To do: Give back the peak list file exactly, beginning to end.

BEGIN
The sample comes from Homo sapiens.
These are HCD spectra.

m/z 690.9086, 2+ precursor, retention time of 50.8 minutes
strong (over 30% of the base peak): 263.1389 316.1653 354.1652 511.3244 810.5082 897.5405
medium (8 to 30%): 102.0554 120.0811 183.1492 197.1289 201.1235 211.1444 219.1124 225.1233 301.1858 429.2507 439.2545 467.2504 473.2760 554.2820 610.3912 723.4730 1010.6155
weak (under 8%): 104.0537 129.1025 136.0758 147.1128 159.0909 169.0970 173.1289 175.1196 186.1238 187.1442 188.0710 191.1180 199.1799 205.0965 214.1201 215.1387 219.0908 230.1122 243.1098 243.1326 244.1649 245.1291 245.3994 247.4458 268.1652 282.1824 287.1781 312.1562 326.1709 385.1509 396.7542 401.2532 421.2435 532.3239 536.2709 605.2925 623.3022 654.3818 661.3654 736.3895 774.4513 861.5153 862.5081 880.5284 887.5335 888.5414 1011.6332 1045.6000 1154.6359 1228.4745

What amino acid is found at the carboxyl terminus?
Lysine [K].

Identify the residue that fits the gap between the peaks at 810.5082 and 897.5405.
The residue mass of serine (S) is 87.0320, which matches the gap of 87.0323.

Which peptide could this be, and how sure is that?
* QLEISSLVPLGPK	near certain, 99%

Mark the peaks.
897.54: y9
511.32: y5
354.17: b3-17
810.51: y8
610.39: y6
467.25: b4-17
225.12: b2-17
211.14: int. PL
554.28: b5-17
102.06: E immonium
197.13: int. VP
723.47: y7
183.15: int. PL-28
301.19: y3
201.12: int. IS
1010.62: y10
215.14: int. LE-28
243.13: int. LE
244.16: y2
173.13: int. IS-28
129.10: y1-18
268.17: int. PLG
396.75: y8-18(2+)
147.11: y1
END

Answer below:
The sample comes from Homo sapiens.
These are HCD spectra.

m/z 690.9086, 2+ precursor, retention time of 50.8 minutes
strong (over 30% of the base peak): 263.1389 316.1653 354.1652 511.3244 810.5082 897.5405
medium (8 to 30%): 102.0554 120.0811 183.1492 197.1289 201.1235 211.1444 219.1124 225.1233 301.1858 429.2507 439.2545 467.2504 473.2760 554.2820 610.3912 723.4730 1010.6155
weak (under 8%): 104.0537 129.1025 136.0758 147.1128 159.0909 169.0970 173.1289 175.1196 186.1238 187.1442 188.0710 191.1180 199.1799 205.0965 214.1201 215.1387 219.0908 230.1122 243.1098 243.1326 244.1649 245.1291 245.3994 247.4458 268.1652 282.1824 287.1781 312.1562 326.1709 385.1509 396.7542 401.2532 421.2435 532.3239 536.2709 605.2925 623.3022 654.3818 661.3654 736.3895 774.4513 861.5153 862.5081 880.5284 887.5335 888.5414 1011.6332 1045.6000 1154.6359 1228.4745

What amino acid is found at the carboxyl terminus?
Lysine [K].

Identify the residue that fits the gap between the peaks at 810.5082 and 897.5405.
The residue mass of serine (S) is 87.0320, which matches the gap of 87.0323.

Which peptide could this be, and how sure is that?
* QLEISSLVPLGPK	near certain, 99%

Mark the peaks.
897.54: y9
511.32: y5
354.17: b3-17
810.51: y8
610.39: y6
467.25: b4-17
225.12: b2-17
211.14: int. PL
554.28: b5-17
102.06: E immonium
197.13: int. VP
723.47: y7
183.15: int. PL-28
301.19: y3
201.12: int. IS
1010.62: y10
215.14: int. LE-28
243.13: int. LE
244.16: y2
173.13: int. IS-28
129.10: y1-18
268.17: int. PLG
396.75: y8-18(2+)
147.11: y1